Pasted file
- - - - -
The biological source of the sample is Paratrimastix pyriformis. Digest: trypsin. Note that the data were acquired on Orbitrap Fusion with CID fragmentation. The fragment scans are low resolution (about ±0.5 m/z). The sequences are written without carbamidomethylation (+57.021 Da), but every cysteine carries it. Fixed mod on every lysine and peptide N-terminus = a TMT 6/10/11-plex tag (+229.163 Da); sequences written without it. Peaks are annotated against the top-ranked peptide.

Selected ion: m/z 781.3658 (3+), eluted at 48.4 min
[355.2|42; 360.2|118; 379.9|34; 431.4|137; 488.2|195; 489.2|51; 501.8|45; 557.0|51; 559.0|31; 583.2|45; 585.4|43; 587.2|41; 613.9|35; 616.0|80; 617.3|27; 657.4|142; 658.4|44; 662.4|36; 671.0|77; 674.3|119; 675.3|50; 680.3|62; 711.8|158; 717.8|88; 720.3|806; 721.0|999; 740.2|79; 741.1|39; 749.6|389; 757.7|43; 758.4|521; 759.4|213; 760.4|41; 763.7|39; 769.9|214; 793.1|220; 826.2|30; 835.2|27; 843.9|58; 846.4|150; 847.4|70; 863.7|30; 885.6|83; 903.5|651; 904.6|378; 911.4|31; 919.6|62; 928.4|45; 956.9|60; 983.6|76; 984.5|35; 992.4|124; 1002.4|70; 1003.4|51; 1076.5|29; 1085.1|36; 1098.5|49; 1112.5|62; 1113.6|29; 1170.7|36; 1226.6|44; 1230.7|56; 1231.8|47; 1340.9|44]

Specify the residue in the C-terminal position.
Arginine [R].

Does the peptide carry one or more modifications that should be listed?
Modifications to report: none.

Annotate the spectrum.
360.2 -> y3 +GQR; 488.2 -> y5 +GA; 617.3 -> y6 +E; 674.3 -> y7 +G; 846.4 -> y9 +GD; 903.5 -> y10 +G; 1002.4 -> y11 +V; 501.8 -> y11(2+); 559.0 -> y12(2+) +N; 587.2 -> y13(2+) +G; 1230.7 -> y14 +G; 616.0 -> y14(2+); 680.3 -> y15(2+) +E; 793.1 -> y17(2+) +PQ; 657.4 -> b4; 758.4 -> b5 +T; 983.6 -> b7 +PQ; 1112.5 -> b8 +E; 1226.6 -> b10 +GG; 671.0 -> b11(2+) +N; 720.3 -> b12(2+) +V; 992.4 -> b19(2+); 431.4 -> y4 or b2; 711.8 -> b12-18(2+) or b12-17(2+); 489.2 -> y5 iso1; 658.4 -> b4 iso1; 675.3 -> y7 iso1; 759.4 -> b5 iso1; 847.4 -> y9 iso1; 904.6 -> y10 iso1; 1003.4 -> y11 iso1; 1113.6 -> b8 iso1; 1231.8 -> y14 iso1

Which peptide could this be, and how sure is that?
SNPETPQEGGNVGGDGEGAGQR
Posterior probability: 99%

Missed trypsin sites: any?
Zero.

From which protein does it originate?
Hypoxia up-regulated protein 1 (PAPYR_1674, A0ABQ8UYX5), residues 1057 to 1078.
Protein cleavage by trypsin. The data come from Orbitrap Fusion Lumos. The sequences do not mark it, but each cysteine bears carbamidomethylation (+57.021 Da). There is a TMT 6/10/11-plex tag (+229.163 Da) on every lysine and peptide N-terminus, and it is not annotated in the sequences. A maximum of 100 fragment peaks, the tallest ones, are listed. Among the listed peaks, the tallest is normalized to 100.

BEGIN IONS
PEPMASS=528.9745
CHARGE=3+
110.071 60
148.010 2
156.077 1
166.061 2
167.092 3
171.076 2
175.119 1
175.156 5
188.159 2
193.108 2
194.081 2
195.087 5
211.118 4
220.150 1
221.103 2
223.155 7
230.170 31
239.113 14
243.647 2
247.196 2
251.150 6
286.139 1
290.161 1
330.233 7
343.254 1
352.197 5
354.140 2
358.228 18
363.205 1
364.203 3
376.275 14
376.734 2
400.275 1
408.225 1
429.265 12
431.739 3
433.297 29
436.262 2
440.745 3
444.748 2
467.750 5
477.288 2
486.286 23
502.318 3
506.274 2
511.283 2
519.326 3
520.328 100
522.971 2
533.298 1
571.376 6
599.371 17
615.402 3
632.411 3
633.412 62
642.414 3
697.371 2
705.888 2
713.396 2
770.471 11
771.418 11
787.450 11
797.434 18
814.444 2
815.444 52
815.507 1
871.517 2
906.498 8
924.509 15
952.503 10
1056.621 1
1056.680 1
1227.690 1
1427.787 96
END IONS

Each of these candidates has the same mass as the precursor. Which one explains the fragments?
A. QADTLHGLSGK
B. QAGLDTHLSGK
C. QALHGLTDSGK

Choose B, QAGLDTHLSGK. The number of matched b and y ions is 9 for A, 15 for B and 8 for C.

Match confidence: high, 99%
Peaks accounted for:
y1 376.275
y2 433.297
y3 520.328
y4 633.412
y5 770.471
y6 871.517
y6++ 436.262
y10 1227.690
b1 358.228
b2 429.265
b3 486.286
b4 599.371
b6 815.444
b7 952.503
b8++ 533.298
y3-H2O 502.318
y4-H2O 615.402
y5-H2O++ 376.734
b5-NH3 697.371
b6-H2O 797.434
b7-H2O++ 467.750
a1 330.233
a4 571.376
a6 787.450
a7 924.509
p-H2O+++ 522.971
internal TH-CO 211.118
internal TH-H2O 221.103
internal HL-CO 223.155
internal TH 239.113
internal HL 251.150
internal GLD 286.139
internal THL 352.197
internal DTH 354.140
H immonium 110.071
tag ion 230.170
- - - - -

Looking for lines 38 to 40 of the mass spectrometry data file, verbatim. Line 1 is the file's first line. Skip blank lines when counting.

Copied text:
239.113 14
243.647 2
247.196 2